THE EMBATTLED VOTE IN AMERICA
From the Founding to the Present
By Allan J. Lichtman
315 pp. Harvard University Press. $27.95.
Protesters marched through Marion, Ala., on a winter night in 1965. Suddenly, the streetlights went dark and troopers charged into the crowd, beating them with clubs and blinding them with flashlights. Jimmie Lee Jackson fled with his mother and grandfather into Mack’s Café, where the police chased after them, threw him against a cigarette machine and fatally shot him in the stomach — one more victim in the battle for the right to vote in America.
Fast-forward 35 years to the Bush-Gore debacle of 2000. Republican election officials in Florida quietly dumped 180,000 ballots, casting aside one in 10 African-American votes, often for minor irregularities. Republicans on the Supreme Court invoked two centuries of jurisprudence when they stopped a recount: “The individual citizen has no federal constitutional right to vote for electors for the president of the United States.”
Allan J. Lichtman’s important book emphasizes the founders’ great blunder: They failed to enshrine a right to vote in the Constitution or the Bill of Rights. Instead, the Constitution handed control over elections to state and local governments. Local officials developed thousands of different electoral systems with no uniform standards or regulations and little oversight. Elections were organized and supervised by partisans brazenly angling for advantage. “The Embattled Vote in America” traces the consequences through American history.
Reforms, when they came, often provoked a backlash. For example, in 1870 the 15th Amendment barred states from abridging the vote on account of race. A stronger version would have finally affirmed voting rights and prohibited restrictions like poll taxes or literacy tests. This version fell short in Congress because Northerners wanted to bar Irish voters and Westerners to ban Chinese-Americans. Even the weaker version of the amendment helped incite a reign of terror in the South and its loopholes eventually enabled the restoration of white supremacy.
Lichtman, a professor of history at American University, uses history to contextualize the fix we’re in today. Each party gropes for advantage by fiddling with the franchise. In blue states Democrats simplify voting; in red states Republicans suppress it with a long inventory of machinations: purge the rolls, convolute registration procedures, disenfranchise felons and cut back polling times and places. Small wonder turnout is so low. In 2014, 140 million people did not vote (the elections had the lowest turnout since 1942); in 2016, just 25 percent of American adults voted Donald Trump into the Oval Office.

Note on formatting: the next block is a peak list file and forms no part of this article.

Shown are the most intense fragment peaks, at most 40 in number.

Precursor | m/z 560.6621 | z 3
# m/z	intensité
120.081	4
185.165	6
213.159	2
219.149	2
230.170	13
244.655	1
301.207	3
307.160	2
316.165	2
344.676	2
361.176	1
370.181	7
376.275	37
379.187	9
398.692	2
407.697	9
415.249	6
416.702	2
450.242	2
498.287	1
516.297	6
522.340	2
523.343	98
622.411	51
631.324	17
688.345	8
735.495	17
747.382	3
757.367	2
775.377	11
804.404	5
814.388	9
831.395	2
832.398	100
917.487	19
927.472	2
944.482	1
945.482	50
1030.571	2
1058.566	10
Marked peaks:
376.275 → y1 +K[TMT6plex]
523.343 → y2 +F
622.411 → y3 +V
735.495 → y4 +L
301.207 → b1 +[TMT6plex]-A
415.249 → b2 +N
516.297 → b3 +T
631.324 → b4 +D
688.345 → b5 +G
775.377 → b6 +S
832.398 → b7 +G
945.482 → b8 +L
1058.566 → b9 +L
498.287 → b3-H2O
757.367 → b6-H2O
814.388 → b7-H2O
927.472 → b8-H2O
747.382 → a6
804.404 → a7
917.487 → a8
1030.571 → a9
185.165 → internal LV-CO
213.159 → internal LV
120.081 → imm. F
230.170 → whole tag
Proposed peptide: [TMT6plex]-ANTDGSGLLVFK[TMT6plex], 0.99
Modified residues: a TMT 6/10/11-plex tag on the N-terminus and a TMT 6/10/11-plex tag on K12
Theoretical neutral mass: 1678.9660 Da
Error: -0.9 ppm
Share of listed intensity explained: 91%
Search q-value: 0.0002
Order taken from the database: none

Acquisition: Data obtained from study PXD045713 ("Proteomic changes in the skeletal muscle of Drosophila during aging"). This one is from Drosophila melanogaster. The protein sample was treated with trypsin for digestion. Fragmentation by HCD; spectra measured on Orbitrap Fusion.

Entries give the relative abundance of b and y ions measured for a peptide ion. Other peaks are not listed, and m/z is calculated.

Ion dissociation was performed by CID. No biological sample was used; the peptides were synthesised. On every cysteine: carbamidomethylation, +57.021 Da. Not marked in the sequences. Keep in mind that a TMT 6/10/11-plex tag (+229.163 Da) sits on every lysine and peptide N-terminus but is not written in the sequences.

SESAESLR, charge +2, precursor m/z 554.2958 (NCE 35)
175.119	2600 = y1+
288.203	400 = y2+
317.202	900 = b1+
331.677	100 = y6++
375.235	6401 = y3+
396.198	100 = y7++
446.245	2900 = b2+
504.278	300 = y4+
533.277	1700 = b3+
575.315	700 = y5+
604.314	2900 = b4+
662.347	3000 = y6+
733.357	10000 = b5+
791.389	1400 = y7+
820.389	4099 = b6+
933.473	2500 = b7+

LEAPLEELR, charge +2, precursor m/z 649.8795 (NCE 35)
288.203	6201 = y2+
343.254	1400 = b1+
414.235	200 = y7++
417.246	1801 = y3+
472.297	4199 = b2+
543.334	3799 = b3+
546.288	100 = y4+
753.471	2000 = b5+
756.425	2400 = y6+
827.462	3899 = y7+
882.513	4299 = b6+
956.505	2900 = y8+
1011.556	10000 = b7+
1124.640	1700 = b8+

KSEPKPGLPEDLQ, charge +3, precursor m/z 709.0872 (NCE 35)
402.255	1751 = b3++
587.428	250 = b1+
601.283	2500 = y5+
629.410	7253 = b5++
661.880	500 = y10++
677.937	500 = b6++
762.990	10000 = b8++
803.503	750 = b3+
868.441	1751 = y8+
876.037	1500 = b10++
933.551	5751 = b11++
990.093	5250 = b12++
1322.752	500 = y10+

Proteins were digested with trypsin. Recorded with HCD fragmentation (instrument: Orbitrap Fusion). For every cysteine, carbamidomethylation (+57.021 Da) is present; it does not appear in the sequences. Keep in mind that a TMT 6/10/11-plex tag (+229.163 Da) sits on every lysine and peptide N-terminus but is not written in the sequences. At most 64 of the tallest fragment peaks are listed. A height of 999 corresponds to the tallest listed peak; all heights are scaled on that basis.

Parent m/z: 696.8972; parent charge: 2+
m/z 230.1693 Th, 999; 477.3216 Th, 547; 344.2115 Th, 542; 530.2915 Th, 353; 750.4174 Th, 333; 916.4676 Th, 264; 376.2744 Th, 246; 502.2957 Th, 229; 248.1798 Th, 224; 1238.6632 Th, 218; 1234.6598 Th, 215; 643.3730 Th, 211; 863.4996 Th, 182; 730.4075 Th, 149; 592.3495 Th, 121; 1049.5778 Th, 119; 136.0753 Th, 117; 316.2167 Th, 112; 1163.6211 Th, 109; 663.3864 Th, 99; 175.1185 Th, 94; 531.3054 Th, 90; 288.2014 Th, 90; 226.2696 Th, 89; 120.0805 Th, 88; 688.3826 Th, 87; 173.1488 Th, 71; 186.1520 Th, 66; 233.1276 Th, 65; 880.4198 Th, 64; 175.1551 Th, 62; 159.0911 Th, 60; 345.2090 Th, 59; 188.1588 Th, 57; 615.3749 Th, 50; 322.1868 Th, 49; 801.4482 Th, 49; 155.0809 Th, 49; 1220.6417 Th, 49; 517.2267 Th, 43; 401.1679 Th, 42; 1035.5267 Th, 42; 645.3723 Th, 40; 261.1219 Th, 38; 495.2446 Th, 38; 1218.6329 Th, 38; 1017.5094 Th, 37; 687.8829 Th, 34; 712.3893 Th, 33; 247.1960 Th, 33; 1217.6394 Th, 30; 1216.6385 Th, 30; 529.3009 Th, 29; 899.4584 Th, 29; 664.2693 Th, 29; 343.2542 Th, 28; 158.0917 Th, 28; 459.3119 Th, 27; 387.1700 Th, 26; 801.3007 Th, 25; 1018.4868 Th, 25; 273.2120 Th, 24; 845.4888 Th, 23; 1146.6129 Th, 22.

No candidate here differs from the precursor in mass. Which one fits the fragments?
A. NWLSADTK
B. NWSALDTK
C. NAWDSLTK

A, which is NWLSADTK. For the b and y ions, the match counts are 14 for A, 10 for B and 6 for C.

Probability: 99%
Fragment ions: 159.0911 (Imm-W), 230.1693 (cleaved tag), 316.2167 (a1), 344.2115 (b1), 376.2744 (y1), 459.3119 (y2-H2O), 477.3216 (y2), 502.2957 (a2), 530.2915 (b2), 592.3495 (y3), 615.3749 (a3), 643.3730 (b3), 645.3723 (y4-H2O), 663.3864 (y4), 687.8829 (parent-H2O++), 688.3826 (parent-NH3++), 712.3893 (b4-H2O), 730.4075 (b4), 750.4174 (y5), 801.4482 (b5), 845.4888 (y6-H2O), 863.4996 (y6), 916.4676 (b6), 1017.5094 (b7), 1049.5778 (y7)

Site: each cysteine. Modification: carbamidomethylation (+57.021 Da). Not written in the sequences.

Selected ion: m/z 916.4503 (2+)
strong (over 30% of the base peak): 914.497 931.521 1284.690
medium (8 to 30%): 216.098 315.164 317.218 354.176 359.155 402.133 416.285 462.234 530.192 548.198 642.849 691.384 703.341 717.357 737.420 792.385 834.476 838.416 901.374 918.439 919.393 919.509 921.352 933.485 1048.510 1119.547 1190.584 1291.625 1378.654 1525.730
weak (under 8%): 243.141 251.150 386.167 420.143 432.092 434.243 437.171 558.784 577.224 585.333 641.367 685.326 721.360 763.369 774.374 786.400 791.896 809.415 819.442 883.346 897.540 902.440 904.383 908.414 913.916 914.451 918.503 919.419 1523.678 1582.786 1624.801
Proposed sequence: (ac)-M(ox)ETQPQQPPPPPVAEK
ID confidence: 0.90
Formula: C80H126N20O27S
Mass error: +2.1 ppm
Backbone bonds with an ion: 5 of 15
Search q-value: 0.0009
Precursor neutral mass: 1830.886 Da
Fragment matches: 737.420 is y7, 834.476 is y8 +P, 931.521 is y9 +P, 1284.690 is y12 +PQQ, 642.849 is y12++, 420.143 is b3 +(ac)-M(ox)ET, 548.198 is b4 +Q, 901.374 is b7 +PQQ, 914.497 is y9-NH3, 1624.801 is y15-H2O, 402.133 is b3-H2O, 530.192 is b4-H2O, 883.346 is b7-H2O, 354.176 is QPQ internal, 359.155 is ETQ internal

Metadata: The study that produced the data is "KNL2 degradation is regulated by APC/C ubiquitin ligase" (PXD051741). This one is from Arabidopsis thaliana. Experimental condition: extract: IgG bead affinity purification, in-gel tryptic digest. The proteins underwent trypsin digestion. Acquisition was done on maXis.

What next? Lichtman ticks through the vital reforms. Abolish the Electoral College, automatically register voters, establish national election standards, draw less partisan voting districts, resist foreign interference and so on. Lichtman sounds dispirited about his own proposals. The odds on passing any are long — and growing longer as the Supreme Court heads rightward. In fact, real democracy would probably require even stronger medicine. Limit the court’s power to unilaterally strike down laws (as Abraham Lincoln suggested in his first Inaugural Address); break the iron grip of the two parties by introducing proportional representation for congressional elections (any state could try).
Just beyond the scope of Lichtman’s book hovers the great question of our time. Why has partisan conflict grown so fierce? One answer lurks implicit in the history. The parties have never combined racial and nativist tensions the way they do today. White men crowd into the Republican Party, immigrants and African-Americans into the Democratic. Today’s parties aggregate and amplify the old tribal antagonisms. Expect the declining white majority to do what endangered partisans have always done: block the ballot box.
Lichtman ends with a little flicker of hope. Growing outrage, he thinks, could ignite demands for change. With luck, this fine history might just help to fan the flame.
James A. Morone, the John Hazen White professor at Brown University and the author of “The Democratic Wish” and “Hellfire Nation,” is at work on a history of partisan conflict.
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